Incident At Vichy
Finborough Theatre Spring 2017
In an interview with NBC in 2015 Donald Trump appeared to be supporting the registration of all Muslims. He probably misspoke and no registry has been introduced but it generated anxiety among many people and not just Muslims.
Arthur Miller’s play Incident at Vichy, here directed by Phil Willmott, takes us back to France under German occupation in 1942 where Jewish businesses had already been required to register.
Eleven men are being held in a tiny white room, most crammed onto a white bench that stretches its width. No one has been told why they are being held.
The businessman Marchand thinks it is simply a matter of checking papers and is soon released. The artist Lebeau (Lawrence Boothman) says they measured his nose, and suspects they are looking for Jewish people.
The waiter recognises a German officer who he describes as a decent man, but admits to hearing reports that Jews are being killed. Anxiously they discuss the possible purpose of the arrests, the war, and even such issues as the extent to which working people supported Hitler.
The psychiatrist Leduc, a former soldier, who is given a particularly strong performance by Gethin Alderman, argues they should use their numbers to overwhelm the guards and escape. Uncertain about their fate, most are reluctant to agree to this suggestion.
Inevitably they talk about how they have responded to the persecution of Jewish people. Prince Von Berg seems to have done little more than regard the Nazis as vulgar. Others feel a mixture of guilt and shame. The waiter admits that he has heard so many negative things about Jews that he feels guilty being one.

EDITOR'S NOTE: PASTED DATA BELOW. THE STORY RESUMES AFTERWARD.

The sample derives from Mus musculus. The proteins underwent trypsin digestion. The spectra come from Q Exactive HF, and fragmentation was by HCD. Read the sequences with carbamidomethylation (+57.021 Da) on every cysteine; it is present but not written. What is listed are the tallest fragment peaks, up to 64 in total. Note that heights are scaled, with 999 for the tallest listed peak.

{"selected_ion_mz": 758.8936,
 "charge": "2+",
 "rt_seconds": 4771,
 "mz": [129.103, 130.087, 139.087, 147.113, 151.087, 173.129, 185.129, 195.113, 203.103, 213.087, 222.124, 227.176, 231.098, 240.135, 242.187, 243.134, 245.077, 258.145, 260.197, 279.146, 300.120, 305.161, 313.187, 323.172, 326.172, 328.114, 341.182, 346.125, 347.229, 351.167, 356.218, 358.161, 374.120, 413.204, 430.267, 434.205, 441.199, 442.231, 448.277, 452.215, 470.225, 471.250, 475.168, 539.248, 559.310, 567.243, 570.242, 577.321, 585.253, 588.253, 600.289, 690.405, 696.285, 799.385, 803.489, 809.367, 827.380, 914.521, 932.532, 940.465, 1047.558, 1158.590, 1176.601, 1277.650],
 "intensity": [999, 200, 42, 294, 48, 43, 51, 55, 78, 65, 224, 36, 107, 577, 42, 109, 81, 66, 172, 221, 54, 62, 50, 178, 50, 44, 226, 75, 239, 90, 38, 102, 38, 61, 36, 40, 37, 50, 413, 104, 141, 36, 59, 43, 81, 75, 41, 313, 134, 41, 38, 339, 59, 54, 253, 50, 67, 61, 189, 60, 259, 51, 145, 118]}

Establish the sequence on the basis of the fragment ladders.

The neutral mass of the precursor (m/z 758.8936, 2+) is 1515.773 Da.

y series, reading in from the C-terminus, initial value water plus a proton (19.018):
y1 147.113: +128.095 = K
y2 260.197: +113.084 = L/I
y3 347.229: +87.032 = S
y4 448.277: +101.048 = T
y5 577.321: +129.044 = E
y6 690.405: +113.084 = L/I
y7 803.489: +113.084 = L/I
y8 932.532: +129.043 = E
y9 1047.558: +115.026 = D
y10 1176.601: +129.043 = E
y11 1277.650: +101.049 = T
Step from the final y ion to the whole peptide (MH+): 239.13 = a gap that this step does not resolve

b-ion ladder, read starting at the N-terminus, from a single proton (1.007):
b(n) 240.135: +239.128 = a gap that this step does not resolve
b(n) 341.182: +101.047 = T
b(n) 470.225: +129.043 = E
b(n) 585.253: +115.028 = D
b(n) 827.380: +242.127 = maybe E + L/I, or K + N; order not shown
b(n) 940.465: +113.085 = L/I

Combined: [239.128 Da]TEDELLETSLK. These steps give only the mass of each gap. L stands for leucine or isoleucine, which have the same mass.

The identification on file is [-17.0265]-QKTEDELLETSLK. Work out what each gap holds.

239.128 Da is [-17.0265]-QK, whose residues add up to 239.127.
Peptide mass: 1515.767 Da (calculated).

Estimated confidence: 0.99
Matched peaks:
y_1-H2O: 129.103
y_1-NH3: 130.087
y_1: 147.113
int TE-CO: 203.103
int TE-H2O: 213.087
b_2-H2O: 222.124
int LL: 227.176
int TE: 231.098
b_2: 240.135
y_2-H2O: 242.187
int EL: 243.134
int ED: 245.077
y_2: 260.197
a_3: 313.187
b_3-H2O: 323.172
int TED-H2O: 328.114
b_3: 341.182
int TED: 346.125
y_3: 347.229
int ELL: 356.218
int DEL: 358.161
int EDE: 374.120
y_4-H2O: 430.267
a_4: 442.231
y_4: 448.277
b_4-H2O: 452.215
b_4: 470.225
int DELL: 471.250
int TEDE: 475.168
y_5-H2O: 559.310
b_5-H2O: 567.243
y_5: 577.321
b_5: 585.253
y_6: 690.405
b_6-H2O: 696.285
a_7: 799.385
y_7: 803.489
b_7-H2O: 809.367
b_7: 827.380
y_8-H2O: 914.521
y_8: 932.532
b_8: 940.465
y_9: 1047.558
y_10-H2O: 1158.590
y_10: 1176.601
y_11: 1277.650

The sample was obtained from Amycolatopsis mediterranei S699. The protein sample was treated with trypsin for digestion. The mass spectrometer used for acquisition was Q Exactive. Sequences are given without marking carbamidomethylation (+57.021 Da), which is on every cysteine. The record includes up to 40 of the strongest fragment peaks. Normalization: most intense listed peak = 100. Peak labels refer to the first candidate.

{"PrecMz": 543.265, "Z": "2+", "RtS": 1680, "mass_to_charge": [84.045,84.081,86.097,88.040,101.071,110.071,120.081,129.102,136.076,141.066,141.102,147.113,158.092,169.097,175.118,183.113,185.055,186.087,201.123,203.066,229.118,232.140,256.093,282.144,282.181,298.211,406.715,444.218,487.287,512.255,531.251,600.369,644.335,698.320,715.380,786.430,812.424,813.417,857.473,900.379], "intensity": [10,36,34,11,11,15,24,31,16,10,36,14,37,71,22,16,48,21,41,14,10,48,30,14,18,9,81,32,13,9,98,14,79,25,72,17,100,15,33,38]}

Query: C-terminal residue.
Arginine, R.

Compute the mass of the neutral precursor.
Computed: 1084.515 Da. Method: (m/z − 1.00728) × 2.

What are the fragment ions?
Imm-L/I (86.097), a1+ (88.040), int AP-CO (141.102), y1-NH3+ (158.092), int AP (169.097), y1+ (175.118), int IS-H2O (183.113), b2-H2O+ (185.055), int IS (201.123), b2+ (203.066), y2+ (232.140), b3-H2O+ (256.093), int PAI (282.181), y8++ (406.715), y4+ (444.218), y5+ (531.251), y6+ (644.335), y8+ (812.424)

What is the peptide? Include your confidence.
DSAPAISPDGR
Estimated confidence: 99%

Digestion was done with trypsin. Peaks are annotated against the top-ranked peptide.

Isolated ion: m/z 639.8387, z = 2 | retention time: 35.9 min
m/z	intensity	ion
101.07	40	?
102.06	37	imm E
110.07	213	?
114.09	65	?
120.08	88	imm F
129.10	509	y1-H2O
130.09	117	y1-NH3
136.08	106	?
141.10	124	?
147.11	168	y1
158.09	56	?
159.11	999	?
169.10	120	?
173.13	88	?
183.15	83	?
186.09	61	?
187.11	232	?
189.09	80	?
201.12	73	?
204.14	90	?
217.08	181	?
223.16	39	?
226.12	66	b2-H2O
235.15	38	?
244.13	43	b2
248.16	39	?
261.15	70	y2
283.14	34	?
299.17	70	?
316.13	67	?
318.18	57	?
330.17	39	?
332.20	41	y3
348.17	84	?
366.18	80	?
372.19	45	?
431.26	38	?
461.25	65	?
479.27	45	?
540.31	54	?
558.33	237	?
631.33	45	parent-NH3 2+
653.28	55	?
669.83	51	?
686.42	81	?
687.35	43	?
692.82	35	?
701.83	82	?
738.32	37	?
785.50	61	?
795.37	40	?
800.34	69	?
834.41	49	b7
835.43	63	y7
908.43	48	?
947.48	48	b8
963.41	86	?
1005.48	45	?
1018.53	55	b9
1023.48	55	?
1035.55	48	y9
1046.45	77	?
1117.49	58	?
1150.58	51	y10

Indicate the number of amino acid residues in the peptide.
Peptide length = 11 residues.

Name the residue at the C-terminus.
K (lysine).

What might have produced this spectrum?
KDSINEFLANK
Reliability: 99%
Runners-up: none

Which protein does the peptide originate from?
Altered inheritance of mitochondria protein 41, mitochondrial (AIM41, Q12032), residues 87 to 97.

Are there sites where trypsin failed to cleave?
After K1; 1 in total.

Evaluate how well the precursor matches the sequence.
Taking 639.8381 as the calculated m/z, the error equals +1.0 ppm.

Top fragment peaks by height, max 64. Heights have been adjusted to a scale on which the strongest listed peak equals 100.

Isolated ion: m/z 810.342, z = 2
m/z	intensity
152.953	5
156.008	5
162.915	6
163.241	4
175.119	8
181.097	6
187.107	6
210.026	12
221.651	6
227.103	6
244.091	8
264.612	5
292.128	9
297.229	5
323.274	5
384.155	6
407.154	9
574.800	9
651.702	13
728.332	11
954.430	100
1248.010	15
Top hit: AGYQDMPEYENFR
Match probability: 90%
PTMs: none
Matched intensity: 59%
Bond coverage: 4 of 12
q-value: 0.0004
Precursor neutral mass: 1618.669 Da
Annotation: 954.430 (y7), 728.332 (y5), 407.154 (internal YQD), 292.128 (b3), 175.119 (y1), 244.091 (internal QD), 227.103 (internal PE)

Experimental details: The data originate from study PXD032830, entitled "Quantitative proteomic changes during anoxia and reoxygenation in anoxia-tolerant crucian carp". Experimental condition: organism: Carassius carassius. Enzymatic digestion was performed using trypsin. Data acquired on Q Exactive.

The dramatic circumstances of their detention, Miller’s sharp writing and the fine performance make this a very watchable show. Its characters can seem like narrow representatives of different positions, but that is their purpose. The play doesn't need to be logical or naturalistic. After all, as one character points out, there is nothing logical about what the Nazis were doing.
The most shocking and memorable moment in this production is not the nervous speculation about the death camps, but the point when an older Jewish man is taken from the room. As the official moves him, the pillow he is clutching bursts scattering a mass of feathers.
There was something incredibly disturbing about the feathers flying, the anguish on the man’s face and the laughter of the officials.
Last week a teacher wrote to me about her student’s response to the current climate generated by the UK Government’s anti-radicalisation policies. She wrote “most upsetting was to hear from Muslim students they would never discuss publicly anything related to religion in fear of being accused of extremism.”
The characters waiting in that 1942 detention centre in Vichy France would have understood that response. It’s what makes the performance of Incident at Vichy at the Finborough Theatre incredibly topical.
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Review - Incident at Vichy - Finborough Theatre 2017